On the X100S, I found that often *no* amount of RAW tweaking in LR gives me results quite as nice-looking as the in-camera JPG. In particular, skin tones are almost always perfect, and the dynamic range compression deals with harsh light in a very pleasing, film-like way. As a result, I am actually contemplating buying the X100S and shooting JPGs as the primaries, with RAW just as a backup for the (so far rare, though nonzero) cases where the X100S’s jpeg engine cannot quite cope. That’s the first digital camera for which I have considered this desirable. I am impressed.

  9. Derren Hodson says:

    Your story is very similar to mine and I’ve had most cameras you’ve mentioned. The X100s is such a premium and satisfying camera to use the IQ is amazing and I love using it. It actually teaches you how to photography and get great results in camera. A keeper yes, until I saw the Olympus Pen E-P5…….. 🙂

  10. Your use case is the same as mine: I need something between my iPhone (which is surprisingly capable, actually, at least for web stuff) and my 5D3.

    The Fuji takes a bit to learn — seriously, you need to be patient and work with it, because it’s not a DSLR, and it’s not a basic compact point-n-shoot — but after a while, you find yourself reaching for it all the time. As a matter of fact, this weekend I’m heading up north to do some Jeeping for a charity here in MI, and the camera I’m taking is the X100S.

    It grows on you, big time.

    Good luck finding one. I got mine on Amazon. Not sure if they’re any easier to get. A month ago, they were pretty hard to find.

    Have fun and let me know if you have questions.

  11. Eric says:

    After checking your original image with the provided link, I think I was so negligent to say that. Actually, I have considered to purchase a X100s since Jan, due to its sexy style and compact size benefits. I think we are looking at the same point, something to fit the gap between the heavy Canon SLR stystem and the versatile iPhone. No any more doubt. I am going to buy it this weekend.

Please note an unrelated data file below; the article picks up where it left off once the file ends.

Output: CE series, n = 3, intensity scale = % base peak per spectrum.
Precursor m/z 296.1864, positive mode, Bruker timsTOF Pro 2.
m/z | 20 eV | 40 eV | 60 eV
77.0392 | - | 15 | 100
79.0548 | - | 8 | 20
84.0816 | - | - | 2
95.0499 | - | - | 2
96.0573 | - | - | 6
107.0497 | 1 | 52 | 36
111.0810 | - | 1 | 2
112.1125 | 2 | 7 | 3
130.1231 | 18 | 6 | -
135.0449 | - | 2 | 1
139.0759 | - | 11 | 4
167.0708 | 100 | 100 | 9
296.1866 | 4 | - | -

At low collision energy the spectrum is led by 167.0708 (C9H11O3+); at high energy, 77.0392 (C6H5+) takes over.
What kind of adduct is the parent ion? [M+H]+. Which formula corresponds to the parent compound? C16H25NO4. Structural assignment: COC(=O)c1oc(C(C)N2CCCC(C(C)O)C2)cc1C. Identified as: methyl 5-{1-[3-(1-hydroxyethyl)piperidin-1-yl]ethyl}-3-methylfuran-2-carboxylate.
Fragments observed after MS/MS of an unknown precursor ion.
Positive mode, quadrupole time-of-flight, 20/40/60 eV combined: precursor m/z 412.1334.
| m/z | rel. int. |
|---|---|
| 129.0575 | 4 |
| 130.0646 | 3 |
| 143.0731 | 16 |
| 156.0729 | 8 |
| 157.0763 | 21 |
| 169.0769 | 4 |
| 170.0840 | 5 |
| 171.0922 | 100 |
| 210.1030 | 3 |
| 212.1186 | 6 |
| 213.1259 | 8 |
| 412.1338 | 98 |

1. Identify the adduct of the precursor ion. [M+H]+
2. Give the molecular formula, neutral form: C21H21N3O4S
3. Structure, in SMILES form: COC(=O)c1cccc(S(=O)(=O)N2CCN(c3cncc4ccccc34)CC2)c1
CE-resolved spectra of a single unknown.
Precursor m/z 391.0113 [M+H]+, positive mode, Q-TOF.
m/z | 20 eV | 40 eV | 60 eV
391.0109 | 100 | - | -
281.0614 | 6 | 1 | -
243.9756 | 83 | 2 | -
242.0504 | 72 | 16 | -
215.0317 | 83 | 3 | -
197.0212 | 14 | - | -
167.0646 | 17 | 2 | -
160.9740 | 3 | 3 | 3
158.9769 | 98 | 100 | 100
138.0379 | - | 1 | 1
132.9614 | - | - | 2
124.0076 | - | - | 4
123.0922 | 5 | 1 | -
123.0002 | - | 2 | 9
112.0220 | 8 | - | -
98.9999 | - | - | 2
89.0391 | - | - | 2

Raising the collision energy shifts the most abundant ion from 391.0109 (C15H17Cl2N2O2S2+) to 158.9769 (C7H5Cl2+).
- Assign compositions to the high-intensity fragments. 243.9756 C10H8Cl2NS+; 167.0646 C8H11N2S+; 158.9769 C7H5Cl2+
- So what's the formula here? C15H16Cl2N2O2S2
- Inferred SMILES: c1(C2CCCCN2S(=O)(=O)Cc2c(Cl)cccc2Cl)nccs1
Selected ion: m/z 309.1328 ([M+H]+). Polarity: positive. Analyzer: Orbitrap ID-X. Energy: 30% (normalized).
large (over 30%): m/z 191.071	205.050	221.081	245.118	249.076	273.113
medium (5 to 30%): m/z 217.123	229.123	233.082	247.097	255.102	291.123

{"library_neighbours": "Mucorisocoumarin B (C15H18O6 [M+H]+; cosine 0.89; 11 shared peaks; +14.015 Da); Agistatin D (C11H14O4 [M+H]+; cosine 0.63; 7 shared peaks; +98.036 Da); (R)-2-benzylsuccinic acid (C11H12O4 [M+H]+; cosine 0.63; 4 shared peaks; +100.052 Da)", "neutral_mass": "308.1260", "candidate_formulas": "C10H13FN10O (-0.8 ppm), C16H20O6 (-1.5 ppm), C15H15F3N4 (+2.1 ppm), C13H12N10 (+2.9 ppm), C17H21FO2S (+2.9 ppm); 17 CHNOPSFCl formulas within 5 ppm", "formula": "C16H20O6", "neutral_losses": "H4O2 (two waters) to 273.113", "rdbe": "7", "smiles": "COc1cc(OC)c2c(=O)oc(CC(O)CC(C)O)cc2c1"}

Thank you very much.

  12. Not sure I agree with that, Eric. The JPGs are truly outstanding from this camera, coming close to the JPG files from my 5D Mark III. What stinks about some web platforms is they compress the images such that a lot of dimension is flattened and cause artifacts.

    I think there’s hype surrounding all new products (especially cameras and smartphones, it seems), but we have to remember that a camera is just a tool, and a tool is only as good as the user.

    If you want to see full-size JPGs unmolested by WordPress, check out my SmugMug gallery.

    Thanks for reading.

  13. Eric says:

    Thank for your review. It clearly proves that all products are now overadvertised. Your truly JPG of a JPG shows how nature of the lens is. It is soft at f/2.0. The image is quite flat and a bit uncomfortable with my eyes. Could you upload some more truly JPG. Thank you.

  14. Heather, let’s be honest: that E-M5 is a great camera, still probably the leader of the m43 market. I had one, and while I found the menus and ergos to be a bit of a mess, I made some sweet pictures, esp with the Panny 17mm. Great camera, and the AF is lightning.